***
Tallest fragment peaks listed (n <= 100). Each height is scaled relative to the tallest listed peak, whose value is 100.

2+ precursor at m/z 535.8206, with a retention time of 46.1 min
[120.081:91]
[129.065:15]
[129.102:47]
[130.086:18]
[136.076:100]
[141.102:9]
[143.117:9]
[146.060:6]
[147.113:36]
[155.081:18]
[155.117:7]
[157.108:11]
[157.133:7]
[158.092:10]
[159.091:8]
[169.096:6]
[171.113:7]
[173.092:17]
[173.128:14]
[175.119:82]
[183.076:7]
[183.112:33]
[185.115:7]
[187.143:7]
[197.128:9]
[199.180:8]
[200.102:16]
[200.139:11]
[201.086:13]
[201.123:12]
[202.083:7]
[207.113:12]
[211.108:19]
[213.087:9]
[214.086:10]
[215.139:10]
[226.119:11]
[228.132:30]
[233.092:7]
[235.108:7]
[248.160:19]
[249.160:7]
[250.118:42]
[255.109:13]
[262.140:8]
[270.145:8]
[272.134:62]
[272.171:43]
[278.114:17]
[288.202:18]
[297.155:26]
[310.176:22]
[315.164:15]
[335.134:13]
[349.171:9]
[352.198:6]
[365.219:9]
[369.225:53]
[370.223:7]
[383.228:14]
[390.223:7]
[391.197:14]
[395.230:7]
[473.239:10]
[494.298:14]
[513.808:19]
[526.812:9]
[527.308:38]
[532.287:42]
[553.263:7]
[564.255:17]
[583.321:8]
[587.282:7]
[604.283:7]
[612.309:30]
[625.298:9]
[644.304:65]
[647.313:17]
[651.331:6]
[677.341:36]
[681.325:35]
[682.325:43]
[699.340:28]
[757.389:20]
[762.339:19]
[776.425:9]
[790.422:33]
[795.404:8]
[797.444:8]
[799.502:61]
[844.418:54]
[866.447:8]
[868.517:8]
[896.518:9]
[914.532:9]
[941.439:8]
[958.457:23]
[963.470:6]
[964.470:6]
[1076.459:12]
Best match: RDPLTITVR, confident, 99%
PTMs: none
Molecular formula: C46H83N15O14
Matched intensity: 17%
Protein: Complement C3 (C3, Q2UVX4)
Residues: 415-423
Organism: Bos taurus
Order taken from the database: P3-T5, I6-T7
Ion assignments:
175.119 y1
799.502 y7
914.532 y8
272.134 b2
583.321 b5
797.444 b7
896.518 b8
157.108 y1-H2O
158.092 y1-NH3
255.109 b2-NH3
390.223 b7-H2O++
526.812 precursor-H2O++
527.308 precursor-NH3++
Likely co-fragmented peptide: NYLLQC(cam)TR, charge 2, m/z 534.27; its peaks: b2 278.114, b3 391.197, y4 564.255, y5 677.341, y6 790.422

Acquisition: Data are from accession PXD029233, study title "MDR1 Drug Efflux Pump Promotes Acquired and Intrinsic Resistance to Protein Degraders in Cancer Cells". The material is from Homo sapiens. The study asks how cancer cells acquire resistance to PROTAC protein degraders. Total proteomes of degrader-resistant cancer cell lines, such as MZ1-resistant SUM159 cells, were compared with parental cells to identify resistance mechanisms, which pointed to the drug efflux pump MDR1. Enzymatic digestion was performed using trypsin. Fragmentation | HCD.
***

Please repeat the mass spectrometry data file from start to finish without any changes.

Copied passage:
Tallest fragment peaks listed (n <= 100). Each height is scaled relative to the tallest listed peak, whose value is 100.

2+ precursor at m/z 535.8206, with a retention time of 46.1 min
[120.081:91]
[129.065:15]
[129.102:47]
[130.086:18]
[136.076:100]
[141.102:9]
[143.117:9]
[146.060:6]
[147.113:36]
[155.081:18]
[155.117:7]
[157.108:11]
[157.133:7]
[158.092:10]
[159.091:8]
[169.096:6]
[171.113:7]
[173.092:17]
[173.128:14]
[175.119:82]
[183.076:7]
[183.112:33]
[185.115:7]
[187.143:7]
[197.128:9]
[199.180:8]
[200.102:16]
[200.139:11]
[201.086:13]
[201.123:12]
[202.083:7]
[207.113:12]
[211.108:19]
[213.087:9]
[214.086:10]
[215.139:10]
[226.119:11]
[228.132:30]
[233.092:7]
[235.108:7]
[248.160:19]
[249.160:7]
[250.118:42]
[255.109:13]
[262.140:8]
[270.145:8]
[272.134:62]
[272.171:43]
[278.114:17]
[288.202:18]
[297.155:26]
[310.176:22]
[315.164:15]
[335.134:13]
[349.171:9]
[352.198:6]
[365.219:9]
[369.225:53]
[370.223:7]
[383.228:14]
[390.223:7]
[391.197:14]
[395.230:7]
[473.239:10]
[494.298:14]
[513.808:19]
[526.812:9]
[527.308:38]
[532.287:42]
[553.263:7]
[564.255:17]
[583.321:8]
[587.282:7]
[604.283:7]
[612.309:30]
[625.298:9]
[644.304:65]
[647.313:17]
[651.331:6]
[677.341:36]
[681.325:35]
[682.325:43]
[699.340:28]
[757.389:20]
[762.339:19]
[776.425:9]
[790.422:33]
[795.404:8]
[797.444:8]
[799.502:61]
[844.418:54]
[866.447:8]
[868.517:8]
[896.518:9]
[914.532:9]
[941.439:8]
[958.457:23]
[963.470:6]
[964.470:6]
[1076.459:12]
Best match: RDPLTITVR, confident, 99%
PTMs: none
Molecular formula: C46H83N15O14
Matched intensity: 17%
Protein: Complement C3 (C3, Q2UVX4)
Residues: 415-423
Organism: Bos taurus
Order taken from the database: P3-T5, I6-T7
Ion assignments:
175.119 y1
799.502 y7
914.532 y8
272.134 b2
583.321 b5
797.444 b7
896.518 b8
157.108 y1-H2O
158.092 y1-NH3
255.109 b2-NH3
390.223 b7-H2O++
526.812 precursor-H2O++
527.308 precursor-NH3++
Likely co-fragmented peptide: NYLLQC(cam)TR, charge 2, m/z 534.27; its peaks: b2 278.114, b3 391.197, y4 564.255, y5 677.341, y6 790.422

Acquisition: Data are from accession PXD029233, study title "MDR1 Drug Efflux Pump Promotes Acquired and Intrinsic Resistance to Protein Degraders in Cancer Cells". The material is from Homo sapiens. The study asks how cancer cells acquire resistance to PROTAC protein degraders. Total proteomes of degrader-resistant cancer cell lines, such as MZ1-resistant SUM159 cells, were compared with parental cells to identify resistance mechanisms, which pointed to the drug efflux pump MDR1. Enzymatic digestion was performed using trypsin. Fragmentation | HCD.